Bill Gates said he believes artificial intelligence is the most revolutionary technology he’s seen in decades, on par with computers, cell phones and the internet.
“The development of AI is as fundamental as the creation of the microprocessor, the personal computer, the Internet and the mobile phone,” he wrote in a blog post Tuesday. “Entire industries will refocus around it. Companies will differentiate themselves by how well they use it.”
Mr Gates, a 67-year-old personal computing pioneer, said he was excited about how AI could improve lives. He and other technologists have spent years theorizing about the various applications of AI, a debate that has intensified since startup OpenAI launched ChatGPT in November. Essentially, artificial intelligence refers to a computer’s ability to learn from large amounts of data and then mimic human responses.
“The rise of AI will free people to do things that software will never do, such as teaching, caring for patients and supporting the elderly,” he wrote.
He said he believed AI could also help scientists develop vaccines, teach students math and replace jobs in task-oriented areas such as sales and accounting. He suggested that one day AI could go through someone’s email inbox and schedule their meetings.
Representatives of Mr. Gates and OpenAI did not immediately return requests for comment on Wednesday.
Mr Gates has said for years that he believes AI will change lives. He helped transform industries after co-founding Microsoft Corp.
a software giant and personal computing pioneer, in 1975. He has since become involved in other areas, including philanthropy, vaccine development, and AI.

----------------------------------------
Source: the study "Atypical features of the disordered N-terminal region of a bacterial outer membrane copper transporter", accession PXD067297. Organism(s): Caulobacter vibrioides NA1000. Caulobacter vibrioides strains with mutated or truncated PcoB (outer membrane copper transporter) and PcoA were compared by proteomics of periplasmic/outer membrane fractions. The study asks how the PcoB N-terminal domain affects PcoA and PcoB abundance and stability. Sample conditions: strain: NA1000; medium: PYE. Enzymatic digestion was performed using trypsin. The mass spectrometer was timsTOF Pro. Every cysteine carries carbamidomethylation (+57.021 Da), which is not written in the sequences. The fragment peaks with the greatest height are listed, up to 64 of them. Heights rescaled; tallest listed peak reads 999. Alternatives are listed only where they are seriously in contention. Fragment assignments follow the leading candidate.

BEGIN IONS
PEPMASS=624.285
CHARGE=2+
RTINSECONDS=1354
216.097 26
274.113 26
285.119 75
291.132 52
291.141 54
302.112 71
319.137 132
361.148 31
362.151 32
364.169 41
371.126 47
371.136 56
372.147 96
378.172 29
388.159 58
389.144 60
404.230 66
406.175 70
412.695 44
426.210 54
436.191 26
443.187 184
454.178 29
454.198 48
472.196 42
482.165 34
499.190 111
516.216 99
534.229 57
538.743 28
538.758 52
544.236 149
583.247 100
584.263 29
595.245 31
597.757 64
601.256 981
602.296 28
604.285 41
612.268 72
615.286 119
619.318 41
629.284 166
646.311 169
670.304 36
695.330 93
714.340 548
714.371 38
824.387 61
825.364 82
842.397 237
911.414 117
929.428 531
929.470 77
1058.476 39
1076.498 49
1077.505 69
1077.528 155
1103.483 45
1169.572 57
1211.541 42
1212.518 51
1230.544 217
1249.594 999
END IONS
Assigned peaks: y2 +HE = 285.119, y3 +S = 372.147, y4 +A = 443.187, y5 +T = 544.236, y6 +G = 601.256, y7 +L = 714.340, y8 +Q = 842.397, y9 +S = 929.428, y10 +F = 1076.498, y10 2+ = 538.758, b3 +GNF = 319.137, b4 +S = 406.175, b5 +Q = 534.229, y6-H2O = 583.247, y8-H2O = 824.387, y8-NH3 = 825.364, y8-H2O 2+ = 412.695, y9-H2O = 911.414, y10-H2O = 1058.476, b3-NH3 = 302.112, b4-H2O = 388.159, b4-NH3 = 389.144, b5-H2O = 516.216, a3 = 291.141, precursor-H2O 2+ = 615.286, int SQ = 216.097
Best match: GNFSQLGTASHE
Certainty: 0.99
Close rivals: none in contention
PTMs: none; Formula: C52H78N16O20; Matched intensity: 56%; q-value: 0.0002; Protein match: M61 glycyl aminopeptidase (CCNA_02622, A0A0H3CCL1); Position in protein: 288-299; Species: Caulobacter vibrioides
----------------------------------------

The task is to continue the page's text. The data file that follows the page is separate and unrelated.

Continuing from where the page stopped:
Engineers have been working on AI technology for decades, but ChatGPT is one of the most advanced versions of it released to the public. The chatbot attracted attention for its human answers to almost every question. However, some of the answers were wrong or unhinged, highlighting ChatGPT’s substantial limitations. Certain schools and companies have banned people from using the chatbot, while others have encouraged people to try it.
OpenAI sparked a race between tech giants to release similar technologies, including Microsoft’s AI search engine Bing and Bard, a conversational computer program from Alphabet Inc.
owned by Google.
Microsoft said earlier this year that it made a multi-year, multi-billion dollar investment in OpenAI, the startup behind the viral ChatGPT chatbot. Mr Gates said he had been meeting people at OpenAI since 2016 and was impressed with their steady progress. He said he watched in awe as the company’s AI model correctly answered 59 of 60 questions on an AP Biology exam in September.
Still, Mr. Gates acknowledged AI’s shortcomings on Tuesday.
“We have to keep in mind that we are only at the beginning of what AI can achieve,” he wrote. “Any limitations it has today will be gone before we know it.”
He said he thought AI should be properly regulated. Elon Musk, another tech entrepreneur, has proposed creating a regulatory body to help guide the development of AI. Mr. Musk helped create OpenAI, but for years he has said he is concerned that AI technology will become so powerful that it could start a war or be used to make weapons. Representatives for Mr Musk did not immediately respond to a request for comment on Wednesday.
Mr Gates acknowledged his concerns about AI in his blog post, saying: “We need to try to balance the fear of AI’s drawbacks – which are understandable and valid – with its ability to improve people’s lives.”
Still, he added: “I am fortunate to have been involved in the PC revolution and the Internet revolution. I am just as excited about this moment.”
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